Then Mr. Cable read "A Sound of Drums," from "Dr. Sevier." This masterly bit of word-painting was recited with fine elocutionary art, and held the audience spellbound to the close, when a burst of enthusiastic applause recalled Mr. Cable to the stage and compelled him to sing one of the old Confederate war songs that he learned by the camp fire. Mr. Clemens recited "A Trying Situation," one of those peculiar productions which attributes to its author much idiocy, and suggests the thought that it was written in the hope that it would make men deem the writer a very different kind of man. Mr. Cable's last selection from "Dr. Sevier" was "Mary's Night Ride," in which weirdness, tenderness, and melodramatic force were joined with a rare skill that evoked hearty and continued applause.

Mr. Clemens concluded the entertainment with "A Ghost Story," which had no merit beyond the reader's suggestion that it was a queer story to tell children at bedtime. This afternoon the same programme will be given, and this evening this combination of contrasts will present a fresh batch of readings.

New York Tribune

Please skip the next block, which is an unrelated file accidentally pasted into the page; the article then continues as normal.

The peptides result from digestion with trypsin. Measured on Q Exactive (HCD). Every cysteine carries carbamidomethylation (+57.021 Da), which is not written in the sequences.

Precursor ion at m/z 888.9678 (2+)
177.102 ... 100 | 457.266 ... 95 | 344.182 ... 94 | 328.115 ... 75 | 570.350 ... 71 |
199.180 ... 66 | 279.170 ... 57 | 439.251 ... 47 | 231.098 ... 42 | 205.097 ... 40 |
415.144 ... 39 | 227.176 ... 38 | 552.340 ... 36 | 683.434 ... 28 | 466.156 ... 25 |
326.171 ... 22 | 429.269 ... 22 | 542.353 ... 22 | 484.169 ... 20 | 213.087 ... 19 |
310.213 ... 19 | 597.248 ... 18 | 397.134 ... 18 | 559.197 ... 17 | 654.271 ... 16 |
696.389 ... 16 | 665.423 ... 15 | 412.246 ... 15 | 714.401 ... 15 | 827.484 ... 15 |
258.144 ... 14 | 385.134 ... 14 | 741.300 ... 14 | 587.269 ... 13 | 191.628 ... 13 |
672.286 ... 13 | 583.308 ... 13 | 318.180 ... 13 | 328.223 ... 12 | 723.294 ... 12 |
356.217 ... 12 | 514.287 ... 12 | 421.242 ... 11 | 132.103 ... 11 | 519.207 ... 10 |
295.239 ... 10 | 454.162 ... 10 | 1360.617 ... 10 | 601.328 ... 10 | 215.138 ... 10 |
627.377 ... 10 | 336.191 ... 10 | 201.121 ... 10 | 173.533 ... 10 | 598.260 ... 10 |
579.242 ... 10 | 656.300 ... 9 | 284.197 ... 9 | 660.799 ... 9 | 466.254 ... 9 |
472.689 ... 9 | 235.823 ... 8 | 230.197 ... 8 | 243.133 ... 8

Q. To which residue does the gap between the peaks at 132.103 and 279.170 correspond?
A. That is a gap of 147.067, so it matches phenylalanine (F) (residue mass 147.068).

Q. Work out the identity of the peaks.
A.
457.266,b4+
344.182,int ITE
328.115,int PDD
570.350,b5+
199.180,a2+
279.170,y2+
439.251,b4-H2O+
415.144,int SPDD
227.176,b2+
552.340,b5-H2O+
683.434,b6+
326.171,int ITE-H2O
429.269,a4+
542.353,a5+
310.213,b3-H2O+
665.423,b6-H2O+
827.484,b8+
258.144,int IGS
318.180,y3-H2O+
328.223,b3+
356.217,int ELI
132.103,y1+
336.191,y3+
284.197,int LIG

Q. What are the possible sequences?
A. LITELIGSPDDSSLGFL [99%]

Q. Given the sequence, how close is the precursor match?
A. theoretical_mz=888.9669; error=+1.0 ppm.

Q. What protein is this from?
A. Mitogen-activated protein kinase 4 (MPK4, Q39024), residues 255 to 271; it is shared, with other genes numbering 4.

1884: November 20


Chickering Hall was well filled yesterday afternoon, in spite of the rain, for the readings of Mark Twain and George W. Cable. The audience consisted principally of ladies and, if not enthusiastic, showed a full appreciation of the performance. Mr. Cable presented four selections from "Dr. Sevier." His comic selections roused little more than languid laughter. "Mary's Night Ride," however, the last piece which he gave, was of a serious character, and met with considerable applause. Mr. Clemens gave only humorous pieces. "A Trying Situation" seemed to be specially acceptable to the audience.

Despite the rainy weather, a great many people heard the readings in the evening. Mr. Clemens' stories were punctuated with laughter at every few words. Mr. Cable generally received his applause all in a lump at the end.